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Want to buy some opium? There's plenty going around, a UN report finds.

The basic premise of the war on drugs is to destroy the world's supply and production of illicit substances. But this chart, taken from a new report by the United Nations Office on Drugs and Crime (UNODC), shows that's not happening — at all:


Not only has the drug war failed to reduce the global production of opium, but, as the UN report notes, production of the drug in 2014 reached its second highest levels since the 1930s. And that's despite concerted US efforts in Afghanistan to crack down on opium: America spent $7.6 billion between 2002 and 2014 to eliminate Afghani poppy cultivation.

"The bottom line — record opium cultivation and production — clearly shows we are not winning the war on drugs in Afghanistan," John Sopko, the military's watchdog in Afghanistan, said in a May 5 speech. "Of course, the US government announced its own war on drugs in 1971, almost 45 years ago, and we haven't won that, either."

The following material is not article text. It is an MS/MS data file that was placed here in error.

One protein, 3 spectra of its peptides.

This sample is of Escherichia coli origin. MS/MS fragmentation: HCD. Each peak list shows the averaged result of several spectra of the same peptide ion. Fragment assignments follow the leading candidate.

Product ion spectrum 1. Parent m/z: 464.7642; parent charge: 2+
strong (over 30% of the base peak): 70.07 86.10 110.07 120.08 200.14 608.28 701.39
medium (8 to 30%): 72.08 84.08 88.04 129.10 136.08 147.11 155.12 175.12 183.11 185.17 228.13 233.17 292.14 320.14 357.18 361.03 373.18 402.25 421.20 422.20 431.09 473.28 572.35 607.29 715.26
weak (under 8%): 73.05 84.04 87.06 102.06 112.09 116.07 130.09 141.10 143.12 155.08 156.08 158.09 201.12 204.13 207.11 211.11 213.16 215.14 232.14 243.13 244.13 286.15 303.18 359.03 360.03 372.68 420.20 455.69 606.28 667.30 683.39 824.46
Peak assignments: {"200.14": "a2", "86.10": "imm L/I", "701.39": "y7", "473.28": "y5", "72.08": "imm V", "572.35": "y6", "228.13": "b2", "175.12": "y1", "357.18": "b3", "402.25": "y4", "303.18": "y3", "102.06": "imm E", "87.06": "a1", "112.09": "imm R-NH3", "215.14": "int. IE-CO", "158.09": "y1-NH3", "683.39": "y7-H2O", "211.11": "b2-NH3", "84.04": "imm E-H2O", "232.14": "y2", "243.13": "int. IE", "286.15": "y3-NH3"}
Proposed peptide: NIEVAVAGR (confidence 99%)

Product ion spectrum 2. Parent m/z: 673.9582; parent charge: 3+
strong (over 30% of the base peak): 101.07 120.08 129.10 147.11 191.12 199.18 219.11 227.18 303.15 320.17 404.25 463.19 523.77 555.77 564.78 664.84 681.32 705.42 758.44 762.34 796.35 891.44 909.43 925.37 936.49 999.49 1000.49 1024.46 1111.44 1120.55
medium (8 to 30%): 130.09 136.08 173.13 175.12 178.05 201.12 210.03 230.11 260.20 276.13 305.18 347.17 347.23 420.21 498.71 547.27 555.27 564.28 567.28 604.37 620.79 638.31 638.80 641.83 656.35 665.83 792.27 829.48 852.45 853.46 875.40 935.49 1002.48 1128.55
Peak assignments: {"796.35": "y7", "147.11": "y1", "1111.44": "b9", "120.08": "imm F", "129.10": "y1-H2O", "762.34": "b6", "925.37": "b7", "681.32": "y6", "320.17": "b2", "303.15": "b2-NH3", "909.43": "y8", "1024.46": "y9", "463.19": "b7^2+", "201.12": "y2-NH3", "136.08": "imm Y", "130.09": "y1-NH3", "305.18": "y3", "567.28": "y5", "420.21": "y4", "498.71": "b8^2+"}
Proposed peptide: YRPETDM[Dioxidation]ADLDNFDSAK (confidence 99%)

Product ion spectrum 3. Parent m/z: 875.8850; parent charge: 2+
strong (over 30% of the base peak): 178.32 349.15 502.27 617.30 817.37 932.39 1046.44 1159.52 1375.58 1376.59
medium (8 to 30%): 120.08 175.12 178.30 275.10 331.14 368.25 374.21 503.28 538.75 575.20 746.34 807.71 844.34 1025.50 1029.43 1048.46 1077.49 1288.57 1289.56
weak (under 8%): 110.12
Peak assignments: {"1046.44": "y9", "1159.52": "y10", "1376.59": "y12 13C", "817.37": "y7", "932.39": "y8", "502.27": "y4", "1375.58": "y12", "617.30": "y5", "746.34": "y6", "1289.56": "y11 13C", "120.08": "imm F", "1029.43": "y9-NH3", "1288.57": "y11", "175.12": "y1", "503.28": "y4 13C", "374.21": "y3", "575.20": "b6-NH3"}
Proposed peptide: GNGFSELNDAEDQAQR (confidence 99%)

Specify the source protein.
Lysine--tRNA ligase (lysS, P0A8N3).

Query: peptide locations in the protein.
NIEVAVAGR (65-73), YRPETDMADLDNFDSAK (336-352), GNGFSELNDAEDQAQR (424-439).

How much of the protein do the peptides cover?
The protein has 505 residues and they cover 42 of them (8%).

UNODC and others are calling for change in how the drug war is fought

Opium poppy fields in Afghanistan.

Noorullah Shirzada/AFP via Getty Images

Perhaps mindful of these failures, UNODC called for a greater focus on economic development that could, for example, give farmers alternative crops to grow so they don't rely on opium production to make ends meet. That could represent a significant shift from the current anti-drug regime, which tends to emphasize law enforcement and interdiction tactics in an attempt to ruthlessly crack down on drug supplies.

Some reformers want to go further by decriminalizing or even legalizing drugs in an attempt to eliminate a black market that has profited criminal organizations, which use the funds to carry out violent operations around the world. The idea is that legalization would push production and sales from criminal hands to a regulated legal industry. (Opponents worry that this legal industry would — much like the tobacco and alcohol industries — essentially market and promote drug abuse, since the most problematic and common drug users would be their best customers.)

But it's unclear if the international drug control treaties, which focus on the strict prohibition and criminalization of many drugs, allow for decriminalization and legalization. Reformers are looking to change this: In 2016, the UN will hold a special session on international drug policy — and advocates plan to push to change the treaties to explicitly allow alternatives like decriminalization and legalization.